For retirees not yet eligible for Medicare, changes are afoot. The Affordable Care Act (ACA) seeks to make affordable medical insurance and quality healthcare coverage more available to all Americans.

Included is preventive care coverage and continued coverage for individuals who are currently sick or have pre-existing conditions. A key improvement closes the Medicare Part D “donut hole”. The act mandates that everyone has health insurance coverage by 2014 or pay a tax penalty. Health insurance exchanges, both those available to the public or sponsored by employers of covered current and retired workers, are being created to distribute these programs.

Because insurance companies will compete for business, for many, insurance premiums may decrease. However, many experts predict that premiums will remain the same or increase for those who are older or with pre-existing health problems.

One major change that the ACA brings to the forefront is more options for the individual consumer. This may sound like a good thing, but when you increase the options you also increase the risk of not choosing the right plan. The responsibility of due diligence has now been shifted to the consumer.

Public Health Insurance Exchanges
Health insurance exchanges opened for business on Oct. 1, 2013, allowing early retirees and other self-insured people to shop among various insurance carriers and enroll online. Unless an enrollee’s income level qualifies them for special programs, most will apply for coverage via insurance brokers.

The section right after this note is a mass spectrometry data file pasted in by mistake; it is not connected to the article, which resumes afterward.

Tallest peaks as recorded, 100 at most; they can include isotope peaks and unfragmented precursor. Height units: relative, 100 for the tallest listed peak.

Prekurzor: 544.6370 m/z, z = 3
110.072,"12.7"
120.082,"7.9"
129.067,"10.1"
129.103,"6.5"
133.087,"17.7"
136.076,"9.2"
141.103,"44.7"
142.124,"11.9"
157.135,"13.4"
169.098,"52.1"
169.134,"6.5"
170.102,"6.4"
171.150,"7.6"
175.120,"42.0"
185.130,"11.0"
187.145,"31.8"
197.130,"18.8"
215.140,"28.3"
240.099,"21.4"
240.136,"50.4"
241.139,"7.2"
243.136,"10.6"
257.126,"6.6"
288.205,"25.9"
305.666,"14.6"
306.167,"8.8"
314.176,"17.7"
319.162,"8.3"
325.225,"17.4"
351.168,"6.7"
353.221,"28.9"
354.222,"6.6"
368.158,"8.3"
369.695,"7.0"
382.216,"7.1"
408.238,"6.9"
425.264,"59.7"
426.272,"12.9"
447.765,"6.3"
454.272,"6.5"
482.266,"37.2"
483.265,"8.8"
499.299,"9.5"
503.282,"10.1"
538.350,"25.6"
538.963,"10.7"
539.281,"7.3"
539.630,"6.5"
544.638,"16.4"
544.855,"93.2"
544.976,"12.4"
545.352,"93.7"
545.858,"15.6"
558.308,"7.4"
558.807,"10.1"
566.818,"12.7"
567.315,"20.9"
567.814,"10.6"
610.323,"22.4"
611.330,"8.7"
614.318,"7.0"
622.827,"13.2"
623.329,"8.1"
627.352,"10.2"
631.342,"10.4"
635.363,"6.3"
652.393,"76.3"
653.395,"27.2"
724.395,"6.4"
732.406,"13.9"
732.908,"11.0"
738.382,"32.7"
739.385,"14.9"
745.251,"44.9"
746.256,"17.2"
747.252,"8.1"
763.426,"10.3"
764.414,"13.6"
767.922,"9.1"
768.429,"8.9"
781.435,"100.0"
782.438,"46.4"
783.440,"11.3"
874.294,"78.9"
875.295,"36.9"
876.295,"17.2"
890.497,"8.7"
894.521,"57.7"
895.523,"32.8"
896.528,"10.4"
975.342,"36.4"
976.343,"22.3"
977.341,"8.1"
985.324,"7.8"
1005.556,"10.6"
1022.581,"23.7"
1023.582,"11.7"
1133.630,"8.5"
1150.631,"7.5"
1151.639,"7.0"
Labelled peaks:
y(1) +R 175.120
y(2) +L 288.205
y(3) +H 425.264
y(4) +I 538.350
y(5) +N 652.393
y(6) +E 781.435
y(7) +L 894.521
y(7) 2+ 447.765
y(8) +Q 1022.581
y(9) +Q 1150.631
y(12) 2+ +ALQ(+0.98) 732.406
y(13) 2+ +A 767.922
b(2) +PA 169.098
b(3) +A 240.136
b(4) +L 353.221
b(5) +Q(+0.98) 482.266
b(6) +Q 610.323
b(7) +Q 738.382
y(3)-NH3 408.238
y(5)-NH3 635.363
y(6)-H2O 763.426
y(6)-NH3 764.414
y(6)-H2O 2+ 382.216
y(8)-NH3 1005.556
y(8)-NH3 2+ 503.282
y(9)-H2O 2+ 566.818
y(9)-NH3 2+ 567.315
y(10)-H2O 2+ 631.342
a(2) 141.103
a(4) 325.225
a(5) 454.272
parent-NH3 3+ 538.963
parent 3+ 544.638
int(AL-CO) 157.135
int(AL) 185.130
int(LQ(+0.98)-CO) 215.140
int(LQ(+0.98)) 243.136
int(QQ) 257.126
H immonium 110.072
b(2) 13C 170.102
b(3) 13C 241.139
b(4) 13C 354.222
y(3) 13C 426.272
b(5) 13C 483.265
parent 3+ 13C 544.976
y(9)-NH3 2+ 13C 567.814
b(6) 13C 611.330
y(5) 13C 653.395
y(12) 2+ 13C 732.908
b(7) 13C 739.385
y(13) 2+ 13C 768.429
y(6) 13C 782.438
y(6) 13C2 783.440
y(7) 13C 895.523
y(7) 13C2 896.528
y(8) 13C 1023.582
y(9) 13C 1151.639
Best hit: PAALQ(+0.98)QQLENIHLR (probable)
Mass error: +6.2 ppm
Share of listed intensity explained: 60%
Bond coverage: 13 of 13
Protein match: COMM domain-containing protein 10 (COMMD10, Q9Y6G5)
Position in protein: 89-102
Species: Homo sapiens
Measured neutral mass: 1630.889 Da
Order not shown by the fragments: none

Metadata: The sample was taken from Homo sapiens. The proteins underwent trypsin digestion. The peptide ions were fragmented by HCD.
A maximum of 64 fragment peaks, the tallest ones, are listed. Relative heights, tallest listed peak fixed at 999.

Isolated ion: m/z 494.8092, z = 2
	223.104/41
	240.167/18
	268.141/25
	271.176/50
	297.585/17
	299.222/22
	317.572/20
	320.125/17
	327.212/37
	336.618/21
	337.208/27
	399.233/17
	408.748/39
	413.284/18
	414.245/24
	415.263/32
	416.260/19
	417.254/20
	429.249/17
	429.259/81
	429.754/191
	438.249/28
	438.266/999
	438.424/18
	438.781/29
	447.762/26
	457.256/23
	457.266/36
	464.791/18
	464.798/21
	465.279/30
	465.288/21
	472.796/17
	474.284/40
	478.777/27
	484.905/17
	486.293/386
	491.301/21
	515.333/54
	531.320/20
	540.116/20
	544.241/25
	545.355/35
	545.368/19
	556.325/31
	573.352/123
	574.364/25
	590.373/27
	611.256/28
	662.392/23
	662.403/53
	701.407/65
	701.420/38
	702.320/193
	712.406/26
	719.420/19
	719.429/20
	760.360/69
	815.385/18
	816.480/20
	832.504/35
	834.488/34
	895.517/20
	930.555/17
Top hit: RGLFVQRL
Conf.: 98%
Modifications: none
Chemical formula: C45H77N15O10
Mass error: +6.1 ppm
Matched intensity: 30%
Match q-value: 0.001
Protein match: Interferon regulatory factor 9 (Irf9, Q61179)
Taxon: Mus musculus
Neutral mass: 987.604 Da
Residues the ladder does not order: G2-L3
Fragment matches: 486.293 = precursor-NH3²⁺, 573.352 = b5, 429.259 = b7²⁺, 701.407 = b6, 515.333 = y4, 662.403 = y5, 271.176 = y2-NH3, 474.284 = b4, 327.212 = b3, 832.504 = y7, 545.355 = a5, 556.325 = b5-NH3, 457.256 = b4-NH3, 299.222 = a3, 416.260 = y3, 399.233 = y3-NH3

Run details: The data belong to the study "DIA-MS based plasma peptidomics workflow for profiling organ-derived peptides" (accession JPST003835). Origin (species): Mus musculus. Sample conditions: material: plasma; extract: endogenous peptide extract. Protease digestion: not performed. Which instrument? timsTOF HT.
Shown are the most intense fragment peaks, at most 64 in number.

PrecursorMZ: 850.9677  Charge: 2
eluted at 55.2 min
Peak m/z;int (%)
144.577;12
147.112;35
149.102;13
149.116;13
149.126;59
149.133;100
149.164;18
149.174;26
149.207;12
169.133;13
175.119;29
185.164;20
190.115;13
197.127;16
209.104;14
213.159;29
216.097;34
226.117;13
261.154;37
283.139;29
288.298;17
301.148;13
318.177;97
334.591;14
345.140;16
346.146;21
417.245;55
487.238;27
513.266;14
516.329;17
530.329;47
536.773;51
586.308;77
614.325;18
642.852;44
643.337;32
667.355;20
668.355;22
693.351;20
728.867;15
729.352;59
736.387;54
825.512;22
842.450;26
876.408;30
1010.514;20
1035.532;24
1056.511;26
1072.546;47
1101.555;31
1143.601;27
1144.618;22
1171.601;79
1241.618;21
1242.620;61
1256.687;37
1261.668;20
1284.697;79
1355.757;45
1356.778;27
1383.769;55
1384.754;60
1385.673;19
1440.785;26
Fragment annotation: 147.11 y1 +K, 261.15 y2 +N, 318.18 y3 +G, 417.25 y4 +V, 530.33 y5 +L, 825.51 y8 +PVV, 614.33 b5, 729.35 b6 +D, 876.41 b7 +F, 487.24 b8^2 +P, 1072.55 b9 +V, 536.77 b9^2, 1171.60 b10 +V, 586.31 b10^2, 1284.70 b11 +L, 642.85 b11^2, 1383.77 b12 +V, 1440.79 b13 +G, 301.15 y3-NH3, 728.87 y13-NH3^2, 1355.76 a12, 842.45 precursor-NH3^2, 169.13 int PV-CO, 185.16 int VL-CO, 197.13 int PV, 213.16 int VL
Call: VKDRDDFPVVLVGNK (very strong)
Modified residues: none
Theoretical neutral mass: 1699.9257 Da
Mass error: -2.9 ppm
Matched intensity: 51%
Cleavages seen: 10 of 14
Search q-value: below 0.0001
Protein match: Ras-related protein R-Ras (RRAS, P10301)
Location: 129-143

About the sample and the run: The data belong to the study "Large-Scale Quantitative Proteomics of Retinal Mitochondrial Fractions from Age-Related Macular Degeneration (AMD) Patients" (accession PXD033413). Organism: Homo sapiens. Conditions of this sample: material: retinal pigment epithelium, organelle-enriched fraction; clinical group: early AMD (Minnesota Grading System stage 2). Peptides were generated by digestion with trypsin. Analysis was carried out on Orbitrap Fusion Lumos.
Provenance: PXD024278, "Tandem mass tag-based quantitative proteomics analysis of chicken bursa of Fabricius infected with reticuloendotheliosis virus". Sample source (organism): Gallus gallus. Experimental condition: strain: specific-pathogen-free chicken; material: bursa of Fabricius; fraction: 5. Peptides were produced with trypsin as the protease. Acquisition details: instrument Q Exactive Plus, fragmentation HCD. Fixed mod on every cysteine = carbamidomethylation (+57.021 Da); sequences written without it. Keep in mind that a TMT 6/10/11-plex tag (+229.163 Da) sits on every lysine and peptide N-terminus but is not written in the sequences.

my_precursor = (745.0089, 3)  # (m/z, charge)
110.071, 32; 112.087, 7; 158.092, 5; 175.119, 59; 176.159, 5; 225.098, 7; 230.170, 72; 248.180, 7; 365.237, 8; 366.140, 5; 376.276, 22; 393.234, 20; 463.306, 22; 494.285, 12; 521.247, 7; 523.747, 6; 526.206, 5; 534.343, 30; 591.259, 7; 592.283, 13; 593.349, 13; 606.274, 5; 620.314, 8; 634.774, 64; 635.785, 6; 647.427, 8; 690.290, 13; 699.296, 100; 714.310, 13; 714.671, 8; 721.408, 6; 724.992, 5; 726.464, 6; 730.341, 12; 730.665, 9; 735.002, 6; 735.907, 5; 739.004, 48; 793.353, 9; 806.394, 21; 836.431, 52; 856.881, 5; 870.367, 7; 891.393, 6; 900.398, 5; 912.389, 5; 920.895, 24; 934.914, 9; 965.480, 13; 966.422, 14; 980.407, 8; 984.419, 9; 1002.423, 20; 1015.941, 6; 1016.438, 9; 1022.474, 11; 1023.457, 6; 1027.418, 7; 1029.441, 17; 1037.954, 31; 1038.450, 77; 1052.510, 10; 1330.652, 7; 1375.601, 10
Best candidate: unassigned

Exchanges have four categories of plans with varying levels of coverage: bronze plans will cover 60% of expenses and have the lowest premiums; silver, 70%; gold, 80%; and platinum, 90%, with the highest premiums.

All plans are required to cover 10 groups of “essential benefits”. These are broad categories and include preventive services, lab work, and hospitalization, among others. Prior to the ACA, many of these services were not included in low-priced plans sold in the individual marketplace.

This coverage will become effective January 1, 2014, so early retirees still have time to review all the available plans before selecting the best one for their circumstances. Evaluating available plans carefully may be the most important task, especially if a retiree maintains residences in more than one state. While every state is required to have more than one provider, not every provider must offer every level of plan.

Private Health Insurance Exchanges: A New Frontier for Early Retirees?